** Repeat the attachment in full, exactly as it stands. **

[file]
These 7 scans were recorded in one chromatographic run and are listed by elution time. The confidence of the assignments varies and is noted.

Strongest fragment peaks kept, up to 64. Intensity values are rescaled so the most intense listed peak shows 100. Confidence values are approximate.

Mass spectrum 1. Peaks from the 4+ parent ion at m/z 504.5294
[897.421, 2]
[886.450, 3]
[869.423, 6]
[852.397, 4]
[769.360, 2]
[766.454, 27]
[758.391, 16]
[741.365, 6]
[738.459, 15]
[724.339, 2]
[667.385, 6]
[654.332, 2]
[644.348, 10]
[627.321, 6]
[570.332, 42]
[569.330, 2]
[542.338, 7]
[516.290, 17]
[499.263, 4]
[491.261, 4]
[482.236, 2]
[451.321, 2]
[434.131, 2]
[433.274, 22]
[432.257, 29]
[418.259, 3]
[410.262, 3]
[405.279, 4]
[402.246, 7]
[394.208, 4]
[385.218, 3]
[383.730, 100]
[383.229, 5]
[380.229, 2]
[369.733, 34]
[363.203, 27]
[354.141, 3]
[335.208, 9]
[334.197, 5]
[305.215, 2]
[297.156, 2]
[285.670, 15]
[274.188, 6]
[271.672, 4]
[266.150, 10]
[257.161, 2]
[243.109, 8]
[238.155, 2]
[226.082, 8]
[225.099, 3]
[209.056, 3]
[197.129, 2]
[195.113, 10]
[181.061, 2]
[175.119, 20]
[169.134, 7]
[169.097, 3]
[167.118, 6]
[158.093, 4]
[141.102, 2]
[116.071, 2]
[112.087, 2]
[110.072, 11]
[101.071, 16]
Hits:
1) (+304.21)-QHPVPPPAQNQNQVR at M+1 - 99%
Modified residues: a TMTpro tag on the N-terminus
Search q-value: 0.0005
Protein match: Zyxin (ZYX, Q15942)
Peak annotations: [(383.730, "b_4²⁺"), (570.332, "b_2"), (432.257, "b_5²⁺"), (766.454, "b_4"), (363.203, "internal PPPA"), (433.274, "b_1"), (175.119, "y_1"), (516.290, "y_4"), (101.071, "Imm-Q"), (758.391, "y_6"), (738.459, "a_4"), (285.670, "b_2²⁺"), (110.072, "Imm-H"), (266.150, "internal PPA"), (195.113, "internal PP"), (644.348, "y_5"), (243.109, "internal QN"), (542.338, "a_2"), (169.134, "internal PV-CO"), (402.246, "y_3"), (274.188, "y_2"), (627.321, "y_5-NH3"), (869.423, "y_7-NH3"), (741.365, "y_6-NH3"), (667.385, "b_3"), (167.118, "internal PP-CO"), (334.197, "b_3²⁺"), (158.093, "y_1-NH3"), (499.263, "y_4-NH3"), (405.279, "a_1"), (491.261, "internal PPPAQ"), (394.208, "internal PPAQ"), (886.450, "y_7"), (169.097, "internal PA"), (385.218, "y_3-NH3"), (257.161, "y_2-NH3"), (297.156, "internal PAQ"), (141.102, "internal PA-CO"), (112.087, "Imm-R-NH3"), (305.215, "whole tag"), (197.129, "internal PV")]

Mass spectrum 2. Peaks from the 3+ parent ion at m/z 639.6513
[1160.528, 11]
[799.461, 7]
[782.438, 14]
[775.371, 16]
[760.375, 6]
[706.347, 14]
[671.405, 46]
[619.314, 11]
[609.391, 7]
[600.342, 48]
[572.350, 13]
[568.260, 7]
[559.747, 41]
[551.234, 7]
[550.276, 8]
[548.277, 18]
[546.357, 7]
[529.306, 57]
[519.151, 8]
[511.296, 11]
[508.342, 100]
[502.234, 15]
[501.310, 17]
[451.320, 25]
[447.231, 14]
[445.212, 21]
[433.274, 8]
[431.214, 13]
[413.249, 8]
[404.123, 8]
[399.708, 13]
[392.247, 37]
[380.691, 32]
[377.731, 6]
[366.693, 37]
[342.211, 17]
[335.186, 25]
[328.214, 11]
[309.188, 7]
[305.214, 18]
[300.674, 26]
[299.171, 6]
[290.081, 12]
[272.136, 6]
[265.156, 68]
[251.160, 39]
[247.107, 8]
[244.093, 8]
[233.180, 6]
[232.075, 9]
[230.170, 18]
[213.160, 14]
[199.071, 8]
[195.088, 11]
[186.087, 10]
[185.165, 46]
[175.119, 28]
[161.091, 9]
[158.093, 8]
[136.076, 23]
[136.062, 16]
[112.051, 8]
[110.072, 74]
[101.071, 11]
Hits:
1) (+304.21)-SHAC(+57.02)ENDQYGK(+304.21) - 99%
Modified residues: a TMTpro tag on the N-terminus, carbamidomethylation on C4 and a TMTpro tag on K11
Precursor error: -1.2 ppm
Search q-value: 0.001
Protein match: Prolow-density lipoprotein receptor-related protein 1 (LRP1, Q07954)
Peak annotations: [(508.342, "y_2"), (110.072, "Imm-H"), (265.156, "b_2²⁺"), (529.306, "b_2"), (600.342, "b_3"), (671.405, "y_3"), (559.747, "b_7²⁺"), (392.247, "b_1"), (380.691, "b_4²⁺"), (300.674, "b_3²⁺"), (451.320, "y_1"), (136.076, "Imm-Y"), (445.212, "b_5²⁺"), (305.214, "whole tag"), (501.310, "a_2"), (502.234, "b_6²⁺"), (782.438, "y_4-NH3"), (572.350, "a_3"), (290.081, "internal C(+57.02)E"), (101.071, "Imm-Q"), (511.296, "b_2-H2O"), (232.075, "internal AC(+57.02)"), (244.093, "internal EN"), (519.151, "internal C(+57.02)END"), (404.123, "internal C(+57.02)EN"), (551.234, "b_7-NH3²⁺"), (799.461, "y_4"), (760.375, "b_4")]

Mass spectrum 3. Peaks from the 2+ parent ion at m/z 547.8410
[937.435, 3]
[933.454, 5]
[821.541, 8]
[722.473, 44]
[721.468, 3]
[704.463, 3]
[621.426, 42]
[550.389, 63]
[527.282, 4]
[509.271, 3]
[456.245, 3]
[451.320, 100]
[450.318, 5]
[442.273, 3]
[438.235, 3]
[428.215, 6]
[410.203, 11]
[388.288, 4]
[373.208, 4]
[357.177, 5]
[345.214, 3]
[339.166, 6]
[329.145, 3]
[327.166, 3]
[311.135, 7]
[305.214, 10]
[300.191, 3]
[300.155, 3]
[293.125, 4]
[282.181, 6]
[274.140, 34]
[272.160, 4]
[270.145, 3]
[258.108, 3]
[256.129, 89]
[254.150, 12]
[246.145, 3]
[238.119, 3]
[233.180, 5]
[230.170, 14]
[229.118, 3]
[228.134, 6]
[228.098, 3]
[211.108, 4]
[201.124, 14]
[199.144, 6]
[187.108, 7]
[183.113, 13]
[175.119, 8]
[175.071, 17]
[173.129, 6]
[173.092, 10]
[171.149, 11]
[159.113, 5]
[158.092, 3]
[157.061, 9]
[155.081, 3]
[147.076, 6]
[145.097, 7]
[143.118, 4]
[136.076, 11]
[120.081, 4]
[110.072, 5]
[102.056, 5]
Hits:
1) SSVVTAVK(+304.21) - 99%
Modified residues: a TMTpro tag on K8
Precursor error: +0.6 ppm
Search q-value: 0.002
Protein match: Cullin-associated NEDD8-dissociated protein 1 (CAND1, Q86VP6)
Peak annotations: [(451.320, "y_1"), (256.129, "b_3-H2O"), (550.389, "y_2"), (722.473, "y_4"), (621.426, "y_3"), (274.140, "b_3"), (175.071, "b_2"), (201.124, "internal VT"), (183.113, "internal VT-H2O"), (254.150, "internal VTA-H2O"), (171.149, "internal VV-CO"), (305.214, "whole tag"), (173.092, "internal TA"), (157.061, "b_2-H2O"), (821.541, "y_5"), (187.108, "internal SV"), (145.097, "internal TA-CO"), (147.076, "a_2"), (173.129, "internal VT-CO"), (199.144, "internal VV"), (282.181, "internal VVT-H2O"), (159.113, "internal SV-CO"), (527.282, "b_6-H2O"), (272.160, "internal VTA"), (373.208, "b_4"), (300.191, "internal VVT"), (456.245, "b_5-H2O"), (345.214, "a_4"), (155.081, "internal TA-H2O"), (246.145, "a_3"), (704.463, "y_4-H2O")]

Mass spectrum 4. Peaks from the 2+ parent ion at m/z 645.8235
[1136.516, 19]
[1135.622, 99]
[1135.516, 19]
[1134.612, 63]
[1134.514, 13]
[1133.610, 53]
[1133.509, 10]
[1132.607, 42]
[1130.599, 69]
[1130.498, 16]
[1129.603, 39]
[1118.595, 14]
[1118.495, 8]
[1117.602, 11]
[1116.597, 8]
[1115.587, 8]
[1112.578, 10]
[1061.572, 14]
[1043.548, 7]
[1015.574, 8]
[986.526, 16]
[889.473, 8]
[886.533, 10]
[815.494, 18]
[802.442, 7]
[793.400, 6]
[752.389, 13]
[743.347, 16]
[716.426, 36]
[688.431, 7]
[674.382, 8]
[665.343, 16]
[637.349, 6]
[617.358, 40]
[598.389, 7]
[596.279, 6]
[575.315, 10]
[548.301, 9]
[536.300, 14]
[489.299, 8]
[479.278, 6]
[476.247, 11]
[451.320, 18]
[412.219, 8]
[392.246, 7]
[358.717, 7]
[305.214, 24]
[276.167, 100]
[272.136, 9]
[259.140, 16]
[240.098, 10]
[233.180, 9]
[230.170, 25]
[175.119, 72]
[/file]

These 7 scans were recorded in one chromatographic run and are listed by elution time. The confidence of the assignments varies and is noted.

Strongest fragment peaks kept, up to 64. Intensity values are rescaled so the most intense listed peak shows 100. Confidence values are approximate.

Mass spectrum 1. Peaks from the 4+ parent ion at m/z 504.5294
[897.421, 2]
[886.450, 3]
[869.423, 6]
[852.397, 4]
[769.360, 2]
[766.454, 27]
[758.391, 16]
[741.365, 6]
[738.459, 15]
[724.339, 2]
[667.385, 6]
[654.332, 2]
[644.348, 10]
[627.321, 6]
[570.332, 42]
[569.330, 2]
[542.338, 7]
[516.290, 17]
[499.263, 4]
[491.261, 4]
[482.236, 2]
[451.321, 2]
[434.131, 2]
[433.274, 22]
[432.257, 29]
[418.259, 3]
[410.262, 3]
[405.279, 4]
[402.246, 7]
[394.208, 4]
[385.218, 3]
[383.730, 100]
[383.229, 5]
[380.229, 2]
[369.733, 34]
[363.203, 27]
[354.141, 3]
[335.208, 9]
[334.197, 5]
[305.215, 2]
[297.156, 2]
[285.670, 15]
[274.188, 6]
[271.672, 4]
[266.150, 10]
[257.161, 2]
[243.109, 8]
[238.155, 2]
[226.082, 8]
[225.099, 3]
[209.056, 3]
[197.129, 2]
[195.113, 10]
[181.061, 2]
[175.119, 20]
[169.134, 7]
[169.097, 3]
[167.118, 6]
[158.093, 4]
[141.102, 2]
[116.071, 2]
[112.087, 2]
[110.072, 11]
[101.071, 16]
Hits:
1) (+304.21)-QHPVPPPAQNQNQVR at M+1 - 99%
Modified residues: a TMTpro tag on the N-terminus
Search q-value: 0.0005
Protein match: Zyxin (ZYX, Q15942)
Peak annotations: [(383.730, "b_4²⁺"), (570.332, "b_2"), (432.257, "b_5²⁺"), (766.454, "b_4"), (363.203, "internal PPPA"), (433.274, "b_1"), (175.119, "y_1"), (516.290, "y_4"), (101.071, "Imm-Q"), (758.391, "y_6"), (738.459, "a_4"), (285.670, "b_2²⁺"), (110.072, "Imm-H"), (266.150, "internal PPA"), (195.113, "internal PP"), (644.348, "y_5"), (243.109, "internal QN"), (542.338, "a_2"), (169.134, "internal PV-CO"), (402.246, "y_3"), (274.188, "y_2"), (627.321, "y_5-NH3"), (869.423, "y_7-NH3"), (741.365, "y_6-NH3"), (667.385, "b_3"), (167.118, "internal PP-CO"), (334.197, "b_3²⁺"), (158.093, "y_1-NH3"), (499.263, "y_4-NH3"), (405.279, "a_1"), (491.261, "internal PPPAQ"), (394.208, "internal PPAQ"), (886.450, "y_7"), (169.097, "internal PA"), (385.218, "y_3-NH3"), (257.161, "y_2-NH3"), (297.156, "internal PAQ"), (141.102, "internal PA-CO"), (112.087, "Imm-R-NH3"), (305.215, "whole tag"), (197.129, "internal PV")]

Mass spectrum 2. Peaks from the 3+ parent ion at m/z 639.6513
[1160.528, 11]
[799.461, 7]
[782.438, 14]
[775.371, 16]
[760.375, 6]
[706.347, 14]
[671.405, 46]
[619.314, 11]
[609.391, 7]
[600.342, 48]
[572.350, 13]
[568.260, 7]
[559.747, 41]
[551.234, 7]
[550.276, 8]
[548.277, 18]
[546.357, 7]
[529.306, 57]
[519.151, 8]
[511.296, 11]
[508.342, 100]
[502.234, 15]
[501.310, 17]
[451.320, 25]
[447.231, 14]
[445.212, 21]
[433.274, 8]
[431.214, 13]
[413.249, 8]
[404.123, 8]
[399.708, 13]
[392.247, 37]
[380.691, 32]
[377.731, 6]
[366.693, 37]
[342.211, 17]
[335.186, 25]
[328.214, 11]
[309.188, 7]
[305.214, 18]
[300.674, 26]
[299.171, 6]
[290.081, 12]
[272.136, 6]
[265.156, 68]
[251.160, 39]
[247.107, 8]
[244.093, 8]
[233.180, 6]
[232.075, 9]
[230.170, 18]
[213.160, 14]
[199.071, 8]
[195.088, 11]
[186.087, 10]
[185.165, 46]
[175.119, 28]
[161.091, 9]
[158.093, 8]
[136.076, 23]
[136.062, 16]
[112.051, 8]
[110.072, 74]
[101.071, 11]
Hits:
1) (+304.21)-SHAC(+57.02)ENDQYGK(+304.21) - 99%
Modified residues: a TMTpro tag on the N-terminus, carbamidomethylation on C4 and a TMTpro tag on K11
Precursor error: -1.2 ppm
Search q-value: 0.001
Protein match: Prolow-density lipoprotein receptor-related protein 1 (LRP1, Q07954)
Peak annotations: [(508.342, "y_2"), (110.072, "Imm-H"), (265.156, "b_2²⁺"), (529.306, "b_2"), (600.342, "b_3"), (671.405, "y_3"), (559.747, "b_7²⁺"), (392.247, "b_1"), (380.691, "b_4²⁺"), (300.674, "b_3²⁺"), (451.320, "y_1"), (136.076, "Imm-Y"), (445.212, "b_5²⁺"), (305.214, "whole tag"), (501.310, "a_2"), (502.234, "b_6²⁺"), (782.438, "y_4-NH3"), (572.350, "a_3"), (290.081, "internal C(+57.02)E"), (101.071, "Imm-Q"), (511.296, "b_2-H2O"), (232.075, "internal AC(+57.02)"), (244.093, "internal EN"), (519.151, "internal C(+57.02)END"), (404.123, "internal C(+57.02)EN"), (551.234, "b_7-NH3²⁺"), (799.461, "y_4"), (760.375, "b_4")]

Mass spectrum 3. Peaks from the 2+ parent ion at m/z 547.8410
[937.435, 3]
[933.454, 5]
[821.541, 8]
[722.473, 44]
[721.468, 3]
[704.463, 3]
[621.426, 42]
[550.389, 63]
[527.282, 4]
[509.271, 3]
[456.245, 3]
[451.320, 100]
[450.318, 5]
[442.273, 3]
[438.235, 3]
[428.215, 6]
[410.203, 11]
[388.288, 4]
[373.208, 4]
[357.177, 5]
[345.214, 3]
[339.166, 6]
[329.145, 3]
[327.166, 3]
[311.135, 7]
[305.214, 10]
[300.191, 3]
[300.155, 3]
[293.125, 4]
[282.181, 6]
[274.140, 34]
[272.160, 4]
[270.145, 3]
[258.108, 3]
[256.129, 89]
[254.150, 12]
[246.145, 3]
[238.119, 3]
[233.180, 5]
[230.170, 14]
[229.118, 3]
[228.134, 6]
[228.098, 3]
[211.108, 4]
[201.124, 14]
[199.144, 6]
[187.108, 7]
[183.113, 13]
[175.119, 8]
[175.071, 17]
[173.129, 6]
[173.092, 10]
[171.149, 11]
[159.113, 5]
[158.092, 3]
[157.061, 9]
[155.081, 3]
[147.076, 6]
[145.097, 7]
[143.118, 4]
[136.076, 11]
[120.081, 4]
[110.072, 5]
[102.056, 5]
Hits:
1) SSVVTAVK(+304.21) - 99%
Modified residues: a TMTpro tag on K8
Precursor error: +0.6 ppm
Search q-value: 0.002
Protein match: Cullin-associated NEDD8-dissociated protein 1 (CAND1, Q86VP6)
Peak annotations: [(451.320, "y_1"), (256.129, "b_3-H2O"), (550.389, "y_2"), (722.473, "y_4"), (621.426, "y_3"), (274.140, "b_3"), (175.071, "b_2"), (201.124, "internal VT"), (183.113, "internal VT-H2O"), (254.150, "internal VTA-H2O"), (171.149, "internal VV-CO"), (305.214, "whole tag"), (173.092, "internal TA"), (157.061, "b_2-H2O"), (821.541, "y_5"), (187.108, "internal SV"), (145.097, "internal TA-CO"), (147.076, "a_2"), (173.129, "internal VT-CO"), (199.144, "internal VV"), (282.181, "internal VVT-H2O"), (159.113, "internal SV-CO"), (527.282, "b_6-H2O"), (272.160, "internal VTA"), (373.208, "b_4"), (300.191, "internal VVT"), (456.245, "b_5-H2O"), (345.214, "a_4"), (155.081, "internal TA-H2O"), (246.145, "a_3"), (704.463, "y_4-H2O")]

Mass spectrum 4. Peaks from the 2+ parent ion at m/z 645.8235
[1136.516, 19]
[1135.622, 99]
[1135.516, 19]
[1134.612, 63]
[1134.514, 13]
[1133.610, 53]
[1133.509, 10]
[1132.607, 42]
[1130.599, 69]
[1130.498, 16]
[1129.603, 39]
[1118.595, 14]
[1118.495, 8]
[1117.602, 11]
[1116.597, 8]
[1115.587, 8]
[1112.578, 10]
[1061.572, 14]
[1043.548, 7]
[1015.574, 8]
[986.526, 16]
[889.473, 8]
[886.533, 10]
[815.494, 18]
[802.442, 7]
[793.400, 6]
[752.389, 13]
[743.347, 16]
[716.426, 36]
[688.431, 7]
[674.382, 8]
[665.343, 16]
[637.349, 6]
[617.358, 40]
[598.389, 7]
[596.279, 6]
[575.315, 10]
[548.301, 9]
[536.300, 14]
[489.299, 8]
[479.278, 6]
[476.247, 11]
[451.320, 18]
[412.219, 8]
[392.246, 7]
[358.717, 7]
[305.214, 24]
[276.167, 100]
[272.136, 9]
[259.140, 16]
[240.098, 10]
[233.180, 9]
[230.170, 25]
[175.119, 72]